Australian dollar rebounds after slide
The Australian dollar has shown strong volatility of late. Last week, the Aussie fell 3.1%, as weak risk appetite and hawkish FOMC minutes propelled the US dollar sharply higher, especially against risk currencies like the Australian dollar. However, the greenback rally has run out of steam and AUD/USD has bounced back with gains of 1.45% this week, recovering about half of last week’s losses. The Australian dollar has benefited from an improvement in risk appetite this week, as China has successfully contained the latest Covid outbreak.
The week started with Australian PMIs for August, and the results were underwhelming. Manufacturing PMI slowed to 51.8, down sharply from 56.8 a month earlier. This is just above the neutral 50-level and points to very weak expansion. The services sector is in worse shape, with two successive readings in contraction territory. The August read fell to 43.3, down from 44.2 points. The downbeat PMI reports are a result of the lockdowns which have been imposed across much of Australia due to a spike in Covid infections. The outbreak has centered around the state of New South Wales, which prompted the state government to extend the lockdown in Sydney to the end of September. The move could push Australia’s weak economy into recession, which in turn would sour sentiment towards the Australian dollar.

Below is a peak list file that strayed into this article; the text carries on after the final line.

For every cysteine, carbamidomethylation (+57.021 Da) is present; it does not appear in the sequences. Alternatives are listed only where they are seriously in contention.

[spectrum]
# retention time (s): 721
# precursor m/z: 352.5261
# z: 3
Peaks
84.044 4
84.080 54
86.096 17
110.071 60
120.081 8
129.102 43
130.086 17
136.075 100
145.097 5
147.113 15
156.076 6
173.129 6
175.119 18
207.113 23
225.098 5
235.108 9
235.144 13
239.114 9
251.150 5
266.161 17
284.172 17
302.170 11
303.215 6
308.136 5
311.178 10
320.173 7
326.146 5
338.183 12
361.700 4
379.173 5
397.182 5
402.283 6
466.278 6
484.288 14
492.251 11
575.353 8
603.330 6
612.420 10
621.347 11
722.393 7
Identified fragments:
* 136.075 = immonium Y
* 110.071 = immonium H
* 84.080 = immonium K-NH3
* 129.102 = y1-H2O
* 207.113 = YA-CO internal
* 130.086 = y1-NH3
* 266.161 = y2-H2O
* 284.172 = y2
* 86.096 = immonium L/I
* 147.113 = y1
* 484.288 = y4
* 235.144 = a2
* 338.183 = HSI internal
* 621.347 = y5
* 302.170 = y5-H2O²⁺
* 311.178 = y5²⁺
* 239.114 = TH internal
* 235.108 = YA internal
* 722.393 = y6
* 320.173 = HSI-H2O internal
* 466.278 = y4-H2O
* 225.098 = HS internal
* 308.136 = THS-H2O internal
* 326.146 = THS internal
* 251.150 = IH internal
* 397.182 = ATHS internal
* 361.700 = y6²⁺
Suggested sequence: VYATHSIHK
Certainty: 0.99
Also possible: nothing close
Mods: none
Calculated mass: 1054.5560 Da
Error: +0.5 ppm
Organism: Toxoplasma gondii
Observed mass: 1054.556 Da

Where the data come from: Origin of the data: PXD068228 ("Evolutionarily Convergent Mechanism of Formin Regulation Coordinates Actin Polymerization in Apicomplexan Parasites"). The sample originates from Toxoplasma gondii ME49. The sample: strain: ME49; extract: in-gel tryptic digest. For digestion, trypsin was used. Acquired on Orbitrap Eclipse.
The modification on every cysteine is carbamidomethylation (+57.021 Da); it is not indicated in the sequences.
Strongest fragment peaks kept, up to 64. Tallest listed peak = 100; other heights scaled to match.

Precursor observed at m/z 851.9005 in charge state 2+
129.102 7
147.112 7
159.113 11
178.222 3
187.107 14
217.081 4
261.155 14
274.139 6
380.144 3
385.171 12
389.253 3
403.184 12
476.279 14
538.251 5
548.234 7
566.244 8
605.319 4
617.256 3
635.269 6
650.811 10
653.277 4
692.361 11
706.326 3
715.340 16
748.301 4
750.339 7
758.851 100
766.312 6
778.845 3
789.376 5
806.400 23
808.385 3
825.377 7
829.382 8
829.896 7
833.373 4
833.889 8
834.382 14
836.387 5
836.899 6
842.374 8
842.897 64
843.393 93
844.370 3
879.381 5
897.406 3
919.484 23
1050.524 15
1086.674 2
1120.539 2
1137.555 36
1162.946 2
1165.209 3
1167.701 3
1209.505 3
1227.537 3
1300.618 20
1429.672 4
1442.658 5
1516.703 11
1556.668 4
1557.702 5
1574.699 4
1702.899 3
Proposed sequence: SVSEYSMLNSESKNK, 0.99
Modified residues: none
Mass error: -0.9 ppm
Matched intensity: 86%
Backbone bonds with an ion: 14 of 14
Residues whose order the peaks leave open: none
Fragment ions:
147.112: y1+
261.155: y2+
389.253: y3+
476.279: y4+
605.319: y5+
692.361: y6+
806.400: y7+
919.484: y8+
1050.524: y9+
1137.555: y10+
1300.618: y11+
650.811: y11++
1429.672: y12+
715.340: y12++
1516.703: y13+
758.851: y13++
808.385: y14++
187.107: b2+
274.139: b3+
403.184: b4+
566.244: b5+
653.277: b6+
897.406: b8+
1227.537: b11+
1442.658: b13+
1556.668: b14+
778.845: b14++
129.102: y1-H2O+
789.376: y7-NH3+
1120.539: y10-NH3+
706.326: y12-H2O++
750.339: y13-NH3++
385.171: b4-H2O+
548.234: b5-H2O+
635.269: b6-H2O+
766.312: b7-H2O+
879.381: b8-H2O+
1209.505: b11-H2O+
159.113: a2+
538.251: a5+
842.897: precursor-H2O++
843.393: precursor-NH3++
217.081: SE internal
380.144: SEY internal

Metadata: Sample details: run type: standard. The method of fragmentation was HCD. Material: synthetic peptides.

The Australian dollar has managed to move higher this week, despite the weak PMIs. However, if upcoming economic data underperforms, these gains could be short-lived. The RBA will have little reason to tighten its bond purchase programme, let alone contemplate rate hikes, until the economy shows significant improvement.
- AUD is testing resistance at 0.7225. Above, there is resistance at 0.7306
- On the downside, the next line of support is at 0.7103.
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